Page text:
REDD could become one of the few outcomes from Copenhagen, particularly now that the UNFCCC has acknowledged that COP15 will produce, at best, a watered-down, non-binding, “political” agreement. Two REDD options appear possible. Substantial sections of the current negotiating text could be inserted into the COP15 agreement, which is likely to be a version of the “Shared Vision” document (Non-paper No. 33) released on October 23. Most likely, however, is that the COP15 agreement will contain only a short paragraph on REDD and refer to a separate document (the current REDD text, to be further negotiated in Copenhagen) and relegated to a decision subsidiary to the main agreement.

No adjustments to the safeguard ensuring the rights and full and effective participation of indigenous and forest dependent peoples were made in Barcelona, but ECA members say the language is decidedly weak.

“A REDD deal might end up as a greenwashing exercise if there is no legally-binding climate change agreement at Copenhagen,” said Nathaniel Dyer of Rainforest Foundation UK. “Runaway climate change would devastate tropical forests and forest-dependent peoples even if a separate decision on REDD is reached.”

The social and economic forces which drive demand for forest products and result in forest destruction receive scant attention in the REDD agreement.

“Global demand for food, fuel and fiber is driving deforestation,” said Andrea Johnson of the Environmental Investigation Agency, noting that the U.S. has been a leader in raising this issue in the REDD discussions. “All countries must support good governance and forest protection through their own policies and measures, not just cash.”

Essential incentives to reduce ongoing emissions from drained peat forest soils, and safeguards to prevent the conversion of not only forests but also of other natural ecosystems to plantations have not yet been addressed.

“A REDD mechanism that does not provide adequate incentives to protect and rewet organic soils ignores very high and ongoing emissions that result from deforestation and forest degradation (e.g. 500 Mt/CO2/yr in Indonesia). It could also stimulate and reward plantations on yet deforested and drained soils (and other ecosystems) with significant carbon stocks resulting in large emissions,” said Susanna Tol of Wetlands International.

Forest management accounting for developed countries (Land Use, Land-Use Change and Forestry, or LULUCF) has also taken a severe turn for the worse. Parties have put forward various loopholes in the LULUCF text that will allow each to arbitrarily adjust its own reference level for measuring greenhouse gas emissions from forest management, undermining their emissions targets under the Kyoto Protocol.

“Developed countries will bring their Christmas wish lists to Copenhagen,” said Rebecca Ettlinger of Nepenthes, “so developing nations must plan to scrutinize their requests closely to avoid these undermining the integrity of the climate deal by hiding emissions or claiming fraudulent credits.”

Although some type of agreement on REDD may be the most positive Copenhagen outcome, without forest protection and enforcement of safeguards as its key priorities, it will threaten rather than preserve the world’s remaining natural forests.


The Ecosystems Climate Alliance (ECA) (www.ecosystemsclimate.org) is an alliance of environment and social NGOs committed to keeping natural terrestrial ecosystems intact and their carbon out of the atmosphere, in an equitable and transparent way that respects the rights of indigenous peoples and local communities. ECA comprises Environmental Investigation Agency (EIA), Global Witness, Humane Society International, Nepenthes, Rainforest Action Network, Rainforest Foundation Norway, The Rainforest Foundation U.K., Wetlands International and The Wilderness Society.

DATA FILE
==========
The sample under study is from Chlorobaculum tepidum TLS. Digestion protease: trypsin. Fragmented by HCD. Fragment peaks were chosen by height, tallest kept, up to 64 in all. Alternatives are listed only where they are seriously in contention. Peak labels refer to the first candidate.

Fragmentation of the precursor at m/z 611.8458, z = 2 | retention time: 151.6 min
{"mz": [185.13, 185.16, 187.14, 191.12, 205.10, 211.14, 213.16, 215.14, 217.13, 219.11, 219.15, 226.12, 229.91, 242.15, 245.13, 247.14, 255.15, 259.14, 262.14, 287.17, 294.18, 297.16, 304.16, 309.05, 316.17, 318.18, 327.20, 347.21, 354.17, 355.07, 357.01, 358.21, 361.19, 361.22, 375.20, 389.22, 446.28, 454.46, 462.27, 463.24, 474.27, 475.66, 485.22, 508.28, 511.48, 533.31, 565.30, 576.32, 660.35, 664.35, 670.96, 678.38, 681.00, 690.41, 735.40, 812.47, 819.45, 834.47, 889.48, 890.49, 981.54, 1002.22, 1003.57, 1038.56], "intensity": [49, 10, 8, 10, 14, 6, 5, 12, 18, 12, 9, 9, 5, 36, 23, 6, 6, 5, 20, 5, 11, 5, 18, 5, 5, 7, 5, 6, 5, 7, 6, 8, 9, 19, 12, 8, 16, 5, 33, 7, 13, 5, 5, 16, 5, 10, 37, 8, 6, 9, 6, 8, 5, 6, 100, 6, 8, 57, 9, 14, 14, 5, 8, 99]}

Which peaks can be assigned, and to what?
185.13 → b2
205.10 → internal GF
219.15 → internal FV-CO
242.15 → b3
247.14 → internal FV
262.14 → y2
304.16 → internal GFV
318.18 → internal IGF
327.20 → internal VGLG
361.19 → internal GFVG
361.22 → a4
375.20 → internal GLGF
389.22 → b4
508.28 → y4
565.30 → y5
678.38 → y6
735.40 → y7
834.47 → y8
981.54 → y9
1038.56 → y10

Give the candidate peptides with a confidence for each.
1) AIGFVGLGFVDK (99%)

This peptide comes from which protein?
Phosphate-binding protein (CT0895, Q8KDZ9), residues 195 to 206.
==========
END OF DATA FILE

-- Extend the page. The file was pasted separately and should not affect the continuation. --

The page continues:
CLIMATE JUSTICE NOW!:

Time’s Up

Climate Justice Now! Network Denounces False Climate Solutions in Barcelona

BARCELONA, November 6, 2009 – The international civil society network Climate Justice Now! deplores the downplaying of expectations for the Copenhagen Climate Summit in Barcelona by industrialized countries, UNFCCC officials and the host of the Copenhagen Summit. On the eve of Copenhagen, there is still no real progress on targets, a naïve and dangerous reliance on market mechanisms, no commitment to human rights, and a frightening context in which some countries are beginning to talk seriously about dangerous climate techno-fixes.

“Instead of discussing practical approaches to rapid emissions reductions — like a massive investment in safe renewable energy and rapid technology transfer — here in Barcelona, the developed countries are downplaying expectations, inching toward weak targets, minimal financing and no meaningful agreements on technology transfer,” said Meena Raman, Legal Advisor of Third World Network. “The attempts to destroy and alter the present legal instruments of the climate regime (Framework Convention and the Kyoto Protocol), with false and unjust solutions being put forward as part of a weak aggregate target, are destroying the trust and good faith that are needed deliver a strong agreement in Copenhagen” said Raman.

One of the deliverables of Copenhagen was supposed to be a deal on REDD (Reducing Emissions from Deforestation and Forest Degradation) but that is liable to end up as a green-washing exercise if there is no legally binding climate change agreement in Copenhagen. “We cannot allow a bad REDD deal to be a loophole that sabotages a genuine solution to climate change. Industrialized countries have a historical responsibility for human-induced climate change and a REDD deal will not work without commitments from these countries to reduce their domestic emissions by at least 40%,” said Alejandro Alemán of Centro Humboldt, Nicaragua, speaking on behalf of the Accra Caucus on Forests and Climate Change.